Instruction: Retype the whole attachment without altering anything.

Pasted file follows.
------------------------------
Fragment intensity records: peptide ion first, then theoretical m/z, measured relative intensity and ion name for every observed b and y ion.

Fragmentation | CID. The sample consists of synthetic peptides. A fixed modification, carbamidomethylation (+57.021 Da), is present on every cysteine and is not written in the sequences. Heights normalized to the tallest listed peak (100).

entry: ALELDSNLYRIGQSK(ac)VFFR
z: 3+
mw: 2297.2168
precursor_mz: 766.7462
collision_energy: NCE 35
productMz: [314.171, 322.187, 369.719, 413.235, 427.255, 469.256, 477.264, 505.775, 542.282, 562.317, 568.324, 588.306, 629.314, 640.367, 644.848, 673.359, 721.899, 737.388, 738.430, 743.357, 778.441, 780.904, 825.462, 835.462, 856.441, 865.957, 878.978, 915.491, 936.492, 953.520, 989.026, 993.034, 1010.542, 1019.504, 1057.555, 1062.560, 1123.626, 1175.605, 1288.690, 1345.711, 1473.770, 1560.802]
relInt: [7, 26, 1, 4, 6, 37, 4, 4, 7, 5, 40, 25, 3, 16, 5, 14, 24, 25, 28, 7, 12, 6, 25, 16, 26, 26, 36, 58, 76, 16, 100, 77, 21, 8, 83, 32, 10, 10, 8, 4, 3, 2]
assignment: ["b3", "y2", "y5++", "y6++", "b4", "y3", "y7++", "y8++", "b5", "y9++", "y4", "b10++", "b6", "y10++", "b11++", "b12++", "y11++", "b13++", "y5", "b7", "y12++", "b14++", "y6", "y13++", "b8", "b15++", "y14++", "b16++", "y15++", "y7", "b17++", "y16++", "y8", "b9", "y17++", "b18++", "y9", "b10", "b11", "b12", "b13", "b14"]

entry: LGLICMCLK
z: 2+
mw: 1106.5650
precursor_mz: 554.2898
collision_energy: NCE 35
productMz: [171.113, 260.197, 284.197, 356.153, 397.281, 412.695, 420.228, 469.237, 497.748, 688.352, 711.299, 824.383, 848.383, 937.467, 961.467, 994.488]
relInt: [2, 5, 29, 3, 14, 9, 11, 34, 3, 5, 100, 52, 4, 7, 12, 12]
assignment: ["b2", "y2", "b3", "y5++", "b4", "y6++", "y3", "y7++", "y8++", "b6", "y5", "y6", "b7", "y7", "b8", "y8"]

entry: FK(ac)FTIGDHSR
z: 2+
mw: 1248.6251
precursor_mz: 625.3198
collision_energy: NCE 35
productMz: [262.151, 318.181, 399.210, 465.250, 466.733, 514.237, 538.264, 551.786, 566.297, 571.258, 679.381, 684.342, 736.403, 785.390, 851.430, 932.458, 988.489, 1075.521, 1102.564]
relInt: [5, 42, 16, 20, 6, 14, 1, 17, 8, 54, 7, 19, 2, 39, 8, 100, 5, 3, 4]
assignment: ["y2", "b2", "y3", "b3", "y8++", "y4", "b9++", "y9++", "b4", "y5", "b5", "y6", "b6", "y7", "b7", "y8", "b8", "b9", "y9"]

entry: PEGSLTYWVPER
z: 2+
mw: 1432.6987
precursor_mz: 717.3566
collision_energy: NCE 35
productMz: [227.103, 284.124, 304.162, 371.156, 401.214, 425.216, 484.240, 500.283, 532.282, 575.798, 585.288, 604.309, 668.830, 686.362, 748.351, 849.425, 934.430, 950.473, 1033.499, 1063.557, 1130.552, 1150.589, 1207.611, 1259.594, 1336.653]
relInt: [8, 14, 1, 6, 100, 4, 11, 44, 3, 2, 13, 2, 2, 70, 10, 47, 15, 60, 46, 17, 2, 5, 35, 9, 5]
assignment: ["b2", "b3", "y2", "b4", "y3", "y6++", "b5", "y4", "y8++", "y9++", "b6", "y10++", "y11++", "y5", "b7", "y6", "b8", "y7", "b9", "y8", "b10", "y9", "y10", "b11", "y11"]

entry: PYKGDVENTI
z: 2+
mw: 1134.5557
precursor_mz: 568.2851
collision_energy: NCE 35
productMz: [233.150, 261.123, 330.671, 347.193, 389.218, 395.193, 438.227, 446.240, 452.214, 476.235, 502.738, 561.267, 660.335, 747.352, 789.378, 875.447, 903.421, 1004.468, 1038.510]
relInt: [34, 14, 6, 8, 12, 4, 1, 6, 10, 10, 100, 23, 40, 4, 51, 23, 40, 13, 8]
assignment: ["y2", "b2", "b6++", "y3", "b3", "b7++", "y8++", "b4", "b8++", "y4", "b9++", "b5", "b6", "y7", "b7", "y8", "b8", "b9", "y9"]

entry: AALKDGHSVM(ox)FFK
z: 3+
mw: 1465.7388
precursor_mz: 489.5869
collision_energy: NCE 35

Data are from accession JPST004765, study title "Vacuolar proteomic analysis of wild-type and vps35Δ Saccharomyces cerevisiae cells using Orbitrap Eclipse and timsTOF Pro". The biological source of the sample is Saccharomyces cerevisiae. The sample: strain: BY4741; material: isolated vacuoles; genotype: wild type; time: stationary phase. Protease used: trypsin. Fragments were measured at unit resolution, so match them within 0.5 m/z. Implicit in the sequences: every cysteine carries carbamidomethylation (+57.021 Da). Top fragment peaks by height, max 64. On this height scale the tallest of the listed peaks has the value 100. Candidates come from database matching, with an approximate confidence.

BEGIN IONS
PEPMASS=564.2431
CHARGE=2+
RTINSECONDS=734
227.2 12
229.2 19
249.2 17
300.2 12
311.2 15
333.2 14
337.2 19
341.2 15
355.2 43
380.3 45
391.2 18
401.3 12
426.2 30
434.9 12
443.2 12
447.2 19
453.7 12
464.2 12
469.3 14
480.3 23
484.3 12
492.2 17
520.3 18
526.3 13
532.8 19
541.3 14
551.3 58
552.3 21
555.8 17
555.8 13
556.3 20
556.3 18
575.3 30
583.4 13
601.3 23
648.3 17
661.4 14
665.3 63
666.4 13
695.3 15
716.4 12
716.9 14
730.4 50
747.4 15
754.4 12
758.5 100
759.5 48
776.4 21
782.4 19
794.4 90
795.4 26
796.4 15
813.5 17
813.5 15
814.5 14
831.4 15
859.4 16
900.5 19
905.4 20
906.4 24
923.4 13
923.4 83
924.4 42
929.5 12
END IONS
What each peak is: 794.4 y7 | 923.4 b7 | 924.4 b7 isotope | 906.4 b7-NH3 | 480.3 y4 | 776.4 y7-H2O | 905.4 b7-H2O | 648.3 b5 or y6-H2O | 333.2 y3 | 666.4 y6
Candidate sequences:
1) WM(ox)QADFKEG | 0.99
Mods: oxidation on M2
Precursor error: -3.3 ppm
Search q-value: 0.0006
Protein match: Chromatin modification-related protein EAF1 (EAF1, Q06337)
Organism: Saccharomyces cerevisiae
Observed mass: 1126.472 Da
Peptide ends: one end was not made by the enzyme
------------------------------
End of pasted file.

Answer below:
Fragment intensity records: peptide ion first, then theoretical m/z, measured relative intensity and ion name for every observed b and y ion.

Fragmentation | CID. The sample consists of synthetic peptides. A fixed modification, carbamidomethylation (+57.021 Da), is present on every cysteine and is not written in the sequences. Heights normalized to the tallest listed peak (100).

entry: ALELDSNLYRIGQSK(ac)VFFR
z: 3+
mw: 2297.2168
precursor_mz: 766.7462
collision_energy: NCE 35
productMz: [314.171, 322.187, 369.719, 413.235, 427.255, 469.256, 477.264, 505.775, 542.282, 562.317, 568.324, 588.306, 629.314, 640.367, 644.848, 673.359, 721.899, 737.388, 738.430, 743.357, 778.441, 780.904, 825.462, 835.462, 856.441, 865.957, 878.978, 915.491, 936.492, 953.520, 989.026, 993.034, 1010.542, 1019.504, 1057.555, 1062.560, 1123.626, 1175.605, 1288.690, 1345.711, 1473.770, 1560.802]
relInt: [7, 26, 1, 4, 6, 37, 4, 4, 7, 5, 40, 25, 3, 16, 5, 14, 24, 25, 28, 7, 12, 6, 25, 16, 26, 26, 36, 58, 76, 16, 100, 77, 21, 8, 83, 32, 10, 10, 8, 4, 3, 2]
assignment: ["b3", "y2", "y5++", "y6++", "b4", "y3", "y7++", "y8++", "b5", "y9++", "y4", "b10++", "b6", "y10++", "b11++", "b12++", "y11++", "b13++", "y5", "b7", "y12++", "b14++", "y6", "y13++", "b8", "b15++", "y14++", "b16++", "y15++", "y7", "b17++", "y16++", "y8", "b9", "y17++", "b18++", "y9", "b10", "b11", "b12", "b13", "b14"]

entry: LGLICMCLK
z: 2+
mw: 1106.5650
precursor_mz: 554.2898
collision_energy: NCE 35
productMz: [171.113, 260.197, 284.197, 356.153, 397.281, 412.695, 420.228, 469.237, 497.748, 688.352, 711.299, 824.383, 848.383, 937.467, 961.467, 994.488]
relInt: [2, 5, 29, 3, 14, 9, 11, 34, 3, 5, 100, 52, 4, 7, 12, 12]
assignment: ["b2", "y2", "b3", "y5++", "b4", "y6++", "y3", "y7++", "y8++", "b6", "y5", "y6", "b7", "y7", "b8", "y8"]

entry: FK(ac)FTIGDHSR
z: 2+
mw: 1248.6251
precursor_mz: 625.3198
collision_energy: NCE 35
productMz: [262.151, 318.181, 399.210, 465.250, 466.733, 514.237, 538.264, 551.786, 566.297, 571.258, 679.381, 684.342, 736.403, 785.390, 851.430, 932.458, 988.489, 1075.521, 1102.564]
relInt: [5, 42, 16, 20, 6, 14, 1, 17, 8, 54, 7, 19, 2, 39, 8, 100, 5, 3, 4]
assignment: ["y2", "b2", "y3", "b3", "y8++", "y4", "b9++", "y9++", "b4", "y5", "b5", "y6", "b6", "y7", "b7", "y8", "b8", "b9", "y9"]

entry: PEGSLTYWVPER
z: 2+
mw: 1432.6987
precursor_mz: 717.3566
collision_energy: NCE 35
productMz: [227.103, 284.124, 304.162, 371.156, 401.214, 425.216, 484.240, 500.283, 532.282, 575.798, 585.288, 604.309, 668.830, 686.362, 748.351, 849.425, 934.430, 950.473, 1033.499, 1063.557, 1130.552, 1150.589, 1207.611, 1259.594, 1336.653]
relInt: [8, 14, 1, 6, 100, 4, 11, 44, 3, 2, 13, 2, 2, 70, 10, 47, 15, 60, 46, 17, 2, 5, 35, 9, 5]
assignment: ["b2", "b3", "y2", "b4", "y3", "y6++", "b5", "y4", "y8++", "y9++", "b6", "y10++", "y11++", "y5", "b7", "y6", "b8", "y7", "b9", "y8", "b10", "y9", "y10", "b11", "y11"]

entry: PYKGDVENTI
z: 2+
mw: 1134.5557
precursor_mz: 568.2851
collision_energy: NCE 35
productMz: [233.150, 261.123, 330.671, 347.193, 389.218, 395.193, 438.227, 446.240, 452.214, 476.235, 502.738, 561.267, 660.335, 747.352, 789.378, 875.447, 903.421, 1004.468, 1038.510]
relInt: [34, 14, 6, 8, 12, 4, 1, 6, 10, 10, 100, 23, 40, 4, 51, 23, 40, 13, 8]
assignment: ["y2", "b2", "b6++", "y3", "b3", "b7++", "y8++", "b4", "b8++", "y4", "b9++", "b5", "b6", "y7", "b7", "y8", "b8", "b9", "y9"]

entry: AALKDGHSVM(ox)FFK
z: 3+
mw: 1465.7388
precursor_mz: 489.5869
collision_energy: NCE 35

Data are from accession JPST004765, study title "Vacuolar proteomic analysis of wild-type and vps35Δ Saccharomyces cerevisiae cells using Orbitrap Eclipse and timsTOF Pro". The biological source of the sample is Saccharomyces cerevisiae. The sample: strain: BY4741; material: isolated vacuoles; genotype: wild type; time: stationary phase. Protease used: trypsin. Fragments were measured at unit resolution, so match them within 0.5 m/z. Implicit in the sequences: every cysteine carries carbamidomethylation (+57.021 Da). Top fragment peaks by height, max 64. On this height scale the tallest of the listed peaks has the value 100. Candidates come from database matching, with an approximate confidence.

BEGIN IONS
PEPMASS=564.2431
CHARGE=2+
RTINSECONDS=734
227.2 12
229.2 19
249.2 17
300.2 12
311.2 15
333.2 14
337.2 19
341.2 15
355.2 43
380.3 45
391.2 18
401.3 12
426.2 30
434.9 12
443.2 12
447.2 19
453.7 12
464.2 12
469.3 14
480.3 23
484.3 12
492.2 17
520.3 18
526.3 13
532.8 19
541.3 14
551.3 58
552.3 21
555.8 17
555.8 13
556.3 20
556.3 18
575.3 30
583.4 13
601.3 23
648.3 17
661.4 14
665.3 63
666.4 13
695.3 15
716.4 12
716.9 14
730.4 50
747.4 15
754.4 12
758.5 100
759.5 48
776.4 21
782.4 19
794.4 90
795.4 26
796.4 15
813.5 17
813.5 15
814.5 14
831.4 15
859.4 16
900.5 19
905.4 20
906.4 24
923.4 13
923.4 83
924.4 42
929.5 12
END IONS
What each peak is: 794.4 y7 | 923.4 b7 | 924.4 b7 isotope | 906.4 b7-NH3 | 480.3 y4 | 776.4 y7-H2O | 905.4 b7-H2O | 648.3 b5 or y6-H2O | 333.2 y3 | 666.4 y6
Candidate sequences:
1) WM(ox)QADFKEG | 0.99
Mods: oxidation on M2
Precursor error: -3.3 ppm
Search q-value: 0.0006
Protein match: Chromatin modification-related protein EAF1 (EAF1, Q06337)
Organism: Saccharomyces cerevisiae
Observed mass: 1126.472 Da
Peptide ends: one end was not made by the enzyme